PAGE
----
50th birthday treat in London

Jan 9th, 2009, 12:22 AM
  #1  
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50th birthday treat in London

My aunt is going to be in London for her 50th birthday which falls on a Friday in Feb and I'm looking for ideas for a special birthday treat. She's a young 50 year old and has pretty broad tastes, likes to try new things etc. She lives in Prague and has visited often so has seen all the major sights. I've thought of afternoon tea at Claridges followed by a show, but was wondering whether anyone had more interesting ideas.
lisadrew is offline  
Jan 9th, 2009, 12:32 AM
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how about a champagne flight on the London eye.Very reasonable cost too.
http://www.londoneye.com/TicketsAndPrices/Flights/
unclegus is offline  
Jan 9th, 2009, 03:52 AM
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Has she been to the Swaminarayan Hindu Temple?



http://www.timeout.com/london/featur...rticleAfterMpu


zeppole is offline  
Jan 9th, 2009, 04:11 AM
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Being taken to Neasden isn't most people's idea of a treat - or even, from most of civilisation, of a journey you could do in a day. But some people might be rather taken by the idea of doing part of the journey in a rickshaw (there's about half a dozen companies do it: google London rickshaw).

Wherein lies the real secret. Many of us would kill to avoid the horror of tea at Claridges, but would love a cycle tour of London's major Indian sights. Or a personalised walking tour round literary Bloomsbury. Or an afternoon in the Wimbledon tennis museum.

What does she really like?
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Jan 9th, 2009, 04:18 AM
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Yes, I think it was the thought of afternoon tea at Claridge's that sent my mind racing far, far away. (Although I would be curious to see the stone monkeys and have an indian meal).

I was going to suggest Kenwood House, plus a meal at the Inn on Spaniard's Way or somewhere near, but then I thought in February it would just be dreary.

Something else I would enjoy in February is the nice warm greenhouses in Kew Gardens, or the used bookstores around Charing Cross road, or even a film festival plus a nice meal -- but knowing what auntie likes is really key here. (Also, I wouldn't be comfortable with a niece spending a lot of money on me.)
zeppole is offline  
Jan 9th, 2009, 04:18 AM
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On the lines of what Flanneur is saying - you can hire a blue badge guide for a personal tour.

Also there's shows and there are shows - have a look at whats on when she's here.

ps Don't knock Neasden - they recently got a brave 0-1 defeat by Dollis Hill. Pevsner scored an own goal.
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Jan 9th, 2009, 04:26 AM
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Yessit was the thought of afternoon tea at Claridge's that sent my mind racing far away -- however, it is not *that* far. It's about an hour's tube ride from Westminster. plus a 20 minute walk.

http://www.mandir.org/infogallery/index.htm

I'd prefer a trek to see the multi-armed gods than the trek to the tennis museum, but that's just me

I was going to suggest Kenwood House, plus a meal at the Inn on Spaniard's Way or somewhere near, but then I thought in February it would just be dreary. (And also a trek.)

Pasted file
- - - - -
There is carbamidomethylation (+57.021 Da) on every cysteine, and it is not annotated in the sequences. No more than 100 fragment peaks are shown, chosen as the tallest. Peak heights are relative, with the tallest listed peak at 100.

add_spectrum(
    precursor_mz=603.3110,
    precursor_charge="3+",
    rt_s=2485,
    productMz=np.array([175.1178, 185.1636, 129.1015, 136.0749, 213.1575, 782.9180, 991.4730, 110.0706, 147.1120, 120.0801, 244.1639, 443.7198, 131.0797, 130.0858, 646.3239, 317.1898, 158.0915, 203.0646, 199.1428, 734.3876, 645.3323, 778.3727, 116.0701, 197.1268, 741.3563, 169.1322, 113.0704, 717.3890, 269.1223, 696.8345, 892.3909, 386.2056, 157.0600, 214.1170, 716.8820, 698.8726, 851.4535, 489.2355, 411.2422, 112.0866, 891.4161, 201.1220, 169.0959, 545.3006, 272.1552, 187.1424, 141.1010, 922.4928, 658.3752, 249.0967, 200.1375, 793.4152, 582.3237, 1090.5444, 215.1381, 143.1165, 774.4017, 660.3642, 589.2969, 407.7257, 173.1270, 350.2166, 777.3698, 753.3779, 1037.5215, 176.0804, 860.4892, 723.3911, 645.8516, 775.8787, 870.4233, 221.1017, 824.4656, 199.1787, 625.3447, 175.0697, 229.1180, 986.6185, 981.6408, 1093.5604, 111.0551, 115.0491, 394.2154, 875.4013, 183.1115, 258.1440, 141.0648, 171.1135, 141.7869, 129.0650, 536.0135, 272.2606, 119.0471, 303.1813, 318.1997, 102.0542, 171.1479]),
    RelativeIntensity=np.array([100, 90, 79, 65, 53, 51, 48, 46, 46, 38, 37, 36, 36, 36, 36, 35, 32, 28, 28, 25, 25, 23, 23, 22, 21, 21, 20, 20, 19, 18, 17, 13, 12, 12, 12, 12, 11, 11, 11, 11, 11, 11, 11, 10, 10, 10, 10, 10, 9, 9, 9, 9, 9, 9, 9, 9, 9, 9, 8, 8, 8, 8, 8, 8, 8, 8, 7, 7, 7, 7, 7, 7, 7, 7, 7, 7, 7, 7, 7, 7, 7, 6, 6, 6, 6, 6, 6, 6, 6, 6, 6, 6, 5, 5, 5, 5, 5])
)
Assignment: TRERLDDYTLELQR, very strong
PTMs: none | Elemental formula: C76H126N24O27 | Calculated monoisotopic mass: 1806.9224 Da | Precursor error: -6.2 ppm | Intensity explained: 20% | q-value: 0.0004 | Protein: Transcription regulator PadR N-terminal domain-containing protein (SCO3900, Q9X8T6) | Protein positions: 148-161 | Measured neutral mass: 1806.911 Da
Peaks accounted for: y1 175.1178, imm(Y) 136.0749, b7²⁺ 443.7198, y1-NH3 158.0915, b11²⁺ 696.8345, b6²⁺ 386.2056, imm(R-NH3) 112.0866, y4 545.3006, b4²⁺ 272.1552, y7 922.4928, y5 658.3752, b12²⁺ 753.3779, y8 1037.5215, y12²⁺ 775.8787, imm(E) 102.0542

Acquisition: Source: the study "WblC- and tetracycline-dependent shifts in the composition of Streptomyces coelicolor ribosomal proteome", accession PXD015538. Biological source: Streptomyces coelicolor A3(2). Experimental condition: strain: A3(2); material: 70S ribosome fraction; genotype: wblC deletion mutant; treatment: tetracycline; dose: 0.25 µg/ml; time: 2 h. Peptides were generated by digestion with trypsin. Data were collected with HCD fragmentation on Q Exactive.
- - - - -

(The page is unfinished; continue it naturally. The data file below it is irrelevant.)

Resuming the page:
A trek I would enjoy in February is the nice warm greenhouses in Kew Gardens, or closer in, the used bookstores around Charing Cross road, or even a film festival plus a nice meal -- but knowing what auntie likes is really key here. (Also, I wouldn't be comfortable with a niece spending a lot of money on me.)
zeppole is offline  
Jan 9th, 2009, 04:27 AM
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`ooops, sorry for the entire double post. I wanted to include the link to transport info.
zeppole is offline  
Jan 9th, 2009, 04:33 AM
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If she lives in Prague, she probably regards the outside temperature at Kew as pretty near tropical. But it's a good example of what would be an absolutely fantastic treat for some people.

For £30 (plus I think the cost of entry, but it's still less than the cost of a cup of Claridges tea) you can have your own personal guide to Kew (www.kew.org/education/toursbooked.html). We get these occasionally: the guides are fabulous, and - with a bit of notice - tailor the whole thing to your interests and the time of the year. And the food at the Maids of Honour knocks Claridges into a cocked hat.

With a bit of energy and imagination, an awful lot of the rest of London can be turned into a treat along similar lines.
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Jan 9th, 2009, 04:34 AM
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Ha! - actually tea at Claridges wouldn't normally be up my (or my aunt's) street but as we usually spend her hols here wandering around bookshops and walking the parks I feel we have to move in another direction for her bday. The Claridges ideas was something neither of us is likely to do again and also ticks the box of seeming like (if not in fact) Englishy. I think she'd sort of find it funny if not usually her taste - if that makes sense. Think she'd love the Hindu temple and may do that anyway but keen to splurge a bit as it's such a milstone birthday, so want to find something she wouldn't pay for herself. Flanneruk - The personalised walking tour around literary Bloomsbury - Is that with a Blue Bade guide? Funnily she is a huge Bloomsbury fan but we've done the Sussex bloomsbury sights on a previous visit. Zeppole - what you say about Kenwood is precisely my fear - that I'll take her somewhere that is great the rest of the year and be defeated by a dreary Feb day (PS: are you the same person who responded to my non humid beach query - wow, you get around).
lisadrew is offline  
Jan 9th, 2009, 04:48 AM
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Yes. I did reply to your humidity question. Having lived in humid London, I much prefer Liguria!